Party insiders believe that winning Johannesburg back – lost in 2019 – will be an uphill struggle. It is expected that Leah Knott, the caucus leader, could well emerge as the candidate for mayor. But if she does succeed, the party knows that it is likely to have to work with Mashaba, the former DA mayor. Johnson said small new parties have historically struggled to make headway. “Businessmen who go into politics get it wrong. He also had a terrible relationship with the DA caucus. He threw his weight around. They (the party) should never had picked him. He had no record in the party. Like all these things it ends in disaster.” But the sentiment within the DA is that Mashaba – who apparently has R100 million to spend on the Gauteng races in Ekurhuleni, Johannesburg and Tshwane – could hold the balance of power, at least in Johannesburg.
In Cape Town, De Lille’s party, Good is not expected to be strong enough to dislodge the DA’s overall majority. Leon said that Good had polled well in some rural areas of the Western Cape. This may not translate into significant support in Cape Town, her old political hunting ground.
Leon said the colour of the party leader – including whiteness – did not seem to sway DA electors negatively. It was pointed out that the party leader John Steenhuisen had been elected overwhelmingly against a black candidate, Mbali Ntuli, in November 2020. Zille herself was elected federal executive chairperson in 2019 with an electoral college two thirds black.
It was difficult to predict the prospects of the DA in the metros – where it has or is governing. It had been hit by leadership issues in the cities – as well as by Mmusi Maimane leaving as national leader two years ago. But he thought that the turnout issue – something the DA had always been good at – could make the difference. The countrywide municipal poll is expected in October or November. The ANC – the major competitor – was not as fit and able as it was in 2019 before Cyril Ramaphosa turned into “a disappointment”. It also now carried the poor leadership burden in municipalities as well as the Ace Magashule issue hanging over it. But Leon pointed out that the Jacob Zuma factor – negative for the ANC and positive for the DA – was now excised.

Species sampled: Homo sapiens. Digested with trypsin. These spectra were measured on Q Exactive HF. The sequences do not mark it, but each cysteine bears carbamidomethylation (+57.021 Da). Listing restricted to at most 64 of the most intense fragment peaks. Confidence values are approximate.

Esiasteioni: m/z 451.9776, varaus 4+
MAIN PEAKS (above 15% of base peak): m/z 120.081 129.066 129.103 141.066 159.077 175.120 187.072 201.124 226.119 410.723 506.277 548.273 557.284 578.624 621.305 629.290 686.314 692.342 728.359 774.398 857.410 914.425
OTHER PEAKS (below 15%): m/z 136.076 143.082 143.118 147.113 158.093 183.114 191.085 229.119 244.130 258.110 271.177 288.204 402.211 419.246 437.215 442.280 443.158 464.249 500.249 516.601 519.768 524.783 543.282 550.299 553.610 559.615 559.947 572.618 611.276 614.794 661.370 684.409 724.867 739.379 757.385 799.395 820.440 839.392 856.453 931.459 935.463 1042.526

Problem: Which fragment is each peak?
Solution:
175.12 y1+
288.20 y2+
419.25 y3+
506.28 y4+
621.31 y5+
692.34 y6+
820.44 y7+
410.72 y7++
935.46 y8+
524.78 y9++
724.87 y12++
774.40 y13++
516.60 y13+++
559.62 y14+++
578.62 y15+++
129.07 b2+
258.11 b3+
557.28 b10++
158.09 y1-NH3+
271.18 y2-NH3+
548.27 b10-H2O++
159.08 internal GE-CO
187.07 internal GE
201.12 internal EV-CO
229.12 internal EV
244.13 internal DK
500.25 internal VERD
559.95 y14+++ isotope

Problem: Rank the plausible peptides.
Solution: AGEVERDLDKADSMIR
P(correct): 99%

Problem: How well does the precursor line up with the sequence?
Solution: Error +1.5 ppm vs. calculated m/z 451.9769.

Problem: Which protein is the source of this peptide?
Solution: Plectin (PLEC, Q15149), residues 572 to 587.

Overall, Leon believed the DA party supporters were more important than individual leaders. In Cape Town Plato had a track record of serving as mayor and Madikizela had a record of serving in provincial government as an MEC. While Hill-Lewis had no municipal experience, he was an able politician and an intelligent man, said Leon. While he did not believe that voters had a “racial hangover”, race was indeed, a recipe still instilled in SA politics.
Donwald Pressly is a veteran political economy journalist.